The Chinese still claim that Tawang belongs to China. Beijing in any case believes that around 90,000 square kilometres of Arunachal Pradesh is a part of south Tibet, and hence belongs to China. Tawang, by the way, was under the Tibetan government even after Independence, till 1951 when the Indian army took over.

China's crackdown on protesting Tibetans made the spiritual leader the Dalai Lama leave the country in 1959. 'He left Lhasa on March 17 with an entourage of 20 men, including six Cabinet ministers,' reported the BBC on March 31, 1959 while describing how after a difficult journey mostly by night, 'he finally crossed the Indian border at the Khenzimana Pass, and is now resting at the Towang [Tawang] monastery, 50 miles inside the Indian border.'

Tawang's 400 years old Galden Namgey Lhatse (celestial paradise) monastery, more popularly known at the Golden Pagoda, thus holds an important place in the history of the journey of the exiled Dalai Lama to India, as well as for the local Arunachalis mainly belonging to the Monpa tribe, a good-looking tribe of Mongoloid origin who follow Tibetan Buddhism. The monastery belongs to the Galukpa sect of Mahayana Buddhism of which the Dalai Lama is the supreme head (though the Chinese dispute it).

The 17th century monastery was built at the behest of the 5th Dalai Lama

Image: The Galden Namgey Lhatse monastery was built at the behest of the 5th Dalai Lama in the 17th century

As visitors were almost nil in that chilly period in end December, the monk- in-charge had ample time to show us around. The monastery looks like a fort from afar, and can house more than 700 monks. There is an interesting anecdote around the name: in local parlance, it denotes 'founded by the horse' (Ta= horse: Wang= chosen).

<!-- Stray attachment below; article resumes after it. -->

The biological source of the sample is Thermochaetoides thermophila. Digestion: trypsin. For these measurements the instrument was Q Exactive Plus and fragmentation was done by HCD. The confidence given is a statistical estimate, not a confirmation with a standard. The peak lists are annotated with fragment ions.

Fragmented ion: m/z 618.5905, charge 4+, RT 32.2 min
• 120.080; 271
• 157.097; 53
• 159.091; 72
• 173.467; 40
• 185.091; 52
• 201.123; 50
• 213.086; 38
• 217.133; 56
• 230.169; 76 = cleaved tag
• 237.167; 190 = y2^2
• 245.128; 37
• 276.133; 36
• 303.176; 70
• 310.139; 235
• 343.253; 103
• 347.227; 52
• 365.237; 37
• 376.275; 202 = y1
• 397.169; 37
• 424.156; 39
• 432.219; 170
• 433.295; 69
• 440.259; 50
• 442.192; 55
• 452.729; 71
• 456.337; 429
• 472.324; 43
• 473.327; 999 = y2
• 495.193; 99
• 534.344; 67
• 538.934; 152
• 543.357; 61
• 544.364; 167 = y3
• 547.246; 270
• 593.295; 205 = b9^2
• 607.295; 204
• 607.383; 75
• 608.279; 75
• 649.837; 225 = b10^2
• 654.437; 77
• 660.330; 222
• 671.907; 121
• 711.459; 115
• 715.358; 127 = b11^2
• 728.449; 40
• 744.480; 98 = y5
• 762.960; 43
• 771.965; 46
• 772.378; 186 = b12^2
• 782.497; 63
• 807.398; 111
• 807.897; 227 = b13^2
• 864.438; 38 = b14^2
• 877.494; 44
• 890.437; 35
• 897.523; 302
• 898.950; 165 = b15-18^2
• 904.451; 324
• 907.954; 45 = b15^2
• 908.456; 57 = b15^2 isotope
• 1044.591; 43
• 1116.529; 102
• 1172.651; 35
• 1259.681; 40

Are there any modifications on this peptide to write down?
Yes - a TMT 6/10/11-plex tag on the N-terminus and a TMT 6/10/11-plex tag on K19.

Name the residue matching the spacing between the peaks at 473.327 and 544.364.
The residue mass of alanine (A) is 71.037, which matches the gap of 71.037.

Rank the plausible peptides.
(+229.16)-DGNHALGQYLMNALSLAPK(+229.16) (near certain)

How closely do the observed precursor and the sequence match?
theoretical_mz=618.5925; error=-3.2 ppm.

As the story goes, following the wishes of the 5th Dalai Lama, Merak Lama, a monk set out in 1681 searching for a place to construct a monastery. Unsure where and how he would find the right place, he prayed for divine guidance. One day, after prayers in a cave, he found his horse standing quietly at a spot on a hill-top. Merak Lama took it as a divine sign and selected it as the site -- and that is where the Tawang monastery stands today. The local Monpa tribe helped him build the monastery; even today they are responsible for looking after the pagoda. The 6th Dalai Lama was born here. The huge monastery is a complex of many buildings -- dormitories, meeting hall, school for would-be lamas, community kitchen, monuments etc and of course, Dukkang -- the temple.

Inside the temple there is a huge 30 ft gilded Buddha made of wood. Priceless tankhas (scroll-paintings) hang from the walls while butter lamps spread a warm glow. Tibetan-style carpets with dragons keep the floor cosy and colourful. Our priest-guide informed us that the whole structure was built by wood brought from Tibet, piece by piece, on horseback and assembled here under strict guidance. He also showed us around the museum attached to the main hall, with its complement of ancient manuscripts that are invaluable for researchers. These and the artefacts showcase the centuries-old India-Tibet Buddhist trail.

As the Asian giants reportedly build up their forces on the borders following recent spats, I remember our driver pausing in the middle of whistling along with a Kishore Kumar ditty and saying, "China? Why China? We are Indians!"